Improving the Rapid Refresh (RAP) and High Resolution Rapid Refresh (HRRR) Physics to Better Perform Across a Wide Range of Spatial Scales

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Thursday, 6 February 2014: 2:45 PM
Room C201 (The Georgia World Congress Center )
John M. Brown, NOAA Earth System Research Laboratory, Boulder, CO; and G. A. Grell and J. B. Olson

Model development at NOAA/GSD spans a wide range of spatial scales: global scale (Flow-following finite-volume Icosohedral Model, FIM; 10-250 km grid spacing), continental scale (RAP; 13 km grid spacing), CONUS scale (HRRR; 3 km grid spacing), and regional modeling (experimental nesting at 1 km grid spacing over complex terrain). As the model resolution changes, the proportion of resolved vs unresolved physical processes changes; therefore, physical parameterizations need to adapt to different model resolutions to more accurately handle the unresolved processes. The Limited Area Model (LAM) component of the Grey Zone Experiment was designed to assess the change in behavior of numerical weather prediction models between 16 and 1 km by simulating a cold-air outbreak over the North Atlantic and North Sea. The RAP and HRRR model physics were tested in this case study in order to examine the change in behavior of the model physics at 16, 8, 4, 2, and 1 km grid spacings with and without the use a convective parameterization. The primary purpose of these tests is to better understand the behavior of the boundary layer and convective schemes across the grey zone.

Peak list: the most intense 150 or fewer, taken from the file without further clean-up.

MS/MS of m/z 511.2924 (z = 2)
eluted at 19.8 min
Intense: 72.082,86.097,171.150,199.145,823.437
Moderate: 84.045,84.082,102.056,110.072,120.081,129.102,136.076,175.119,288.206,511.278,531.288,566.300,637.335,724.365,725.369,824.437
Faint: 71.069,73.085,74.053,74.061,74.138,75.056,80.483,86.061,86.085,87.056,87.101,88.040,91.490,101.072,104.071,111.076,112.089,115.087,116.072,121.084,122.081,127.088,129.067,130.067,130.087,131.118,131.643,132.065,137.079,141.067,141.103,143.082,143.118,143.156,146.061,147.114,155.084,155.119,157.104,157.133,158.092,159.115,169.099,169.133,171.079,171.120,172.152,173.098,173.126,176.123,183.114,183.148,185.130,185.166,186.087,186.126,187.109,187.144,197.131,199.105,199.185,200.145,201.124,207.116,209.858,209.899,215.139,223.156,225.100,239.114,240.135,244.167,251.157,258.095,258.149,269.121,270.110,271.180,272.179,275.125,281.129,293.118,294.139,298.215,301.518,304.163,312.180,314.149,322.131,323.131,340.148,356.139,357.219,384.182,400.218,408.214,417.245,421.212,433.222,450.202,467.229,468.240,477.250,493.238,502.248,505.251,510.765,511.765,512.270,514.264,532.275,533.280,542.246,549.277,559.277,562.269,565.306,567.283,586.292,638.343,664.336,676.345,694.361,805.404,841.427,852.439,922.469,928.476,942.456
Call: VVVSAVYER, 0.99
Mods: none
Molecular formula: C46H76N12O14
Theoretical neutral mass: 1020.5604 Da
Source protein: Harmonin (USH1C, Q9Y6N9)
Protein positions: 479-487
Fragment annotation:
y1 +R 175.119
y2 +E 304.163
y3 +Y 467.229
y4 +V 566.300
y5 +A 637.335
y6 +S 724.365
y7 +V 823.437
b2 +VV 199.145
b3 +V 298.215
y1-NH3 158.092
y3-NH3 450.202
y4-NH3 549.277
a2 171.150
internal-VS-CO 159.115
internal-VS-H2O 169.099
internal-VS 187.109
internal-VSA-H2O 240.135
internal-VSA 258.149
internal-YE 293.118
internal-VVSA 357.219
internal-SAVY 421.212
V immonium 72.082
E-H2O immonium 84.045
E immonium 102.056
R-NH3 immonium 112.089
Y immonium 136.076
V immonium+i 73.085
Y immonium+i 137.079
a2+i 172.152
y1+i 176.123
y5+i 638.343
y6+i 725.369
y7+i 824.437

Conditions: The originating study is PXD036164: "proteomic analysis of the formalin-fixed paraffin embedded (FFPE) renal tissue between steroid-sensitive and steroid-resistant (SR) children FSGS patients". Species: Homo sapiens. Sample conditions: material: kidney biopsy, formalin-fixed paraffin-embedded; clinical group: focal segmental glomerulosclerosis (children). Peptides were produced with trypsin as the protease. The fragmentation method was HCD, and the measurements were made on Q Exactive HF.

The RAP currently employs a modified form of the Mellor-Yamada-Nakanishi-Niino (MYNN) PBL scheme, which is an improved TKE-based scheme tuned to match large-eddy simulations. Modifications have been performed to better match observations at 13 km (RAP) grid spacing but more multi-scale testing is required before modifications are introduced to make it scale-aware. A scale-aware convective parameterization, the Grell-Freitas scheme, has been developed to better handle the transition in behavior of the sub-grid scale convective processes through the grey zone. This study examines the change in behavior of both schemes across the grey zone. Their transitional behavior is characterized and strategies to improve each scheme is explored. Further tests are performed to elucidate the impacts of specific model parameters that may improve weather prediction across the grey zone.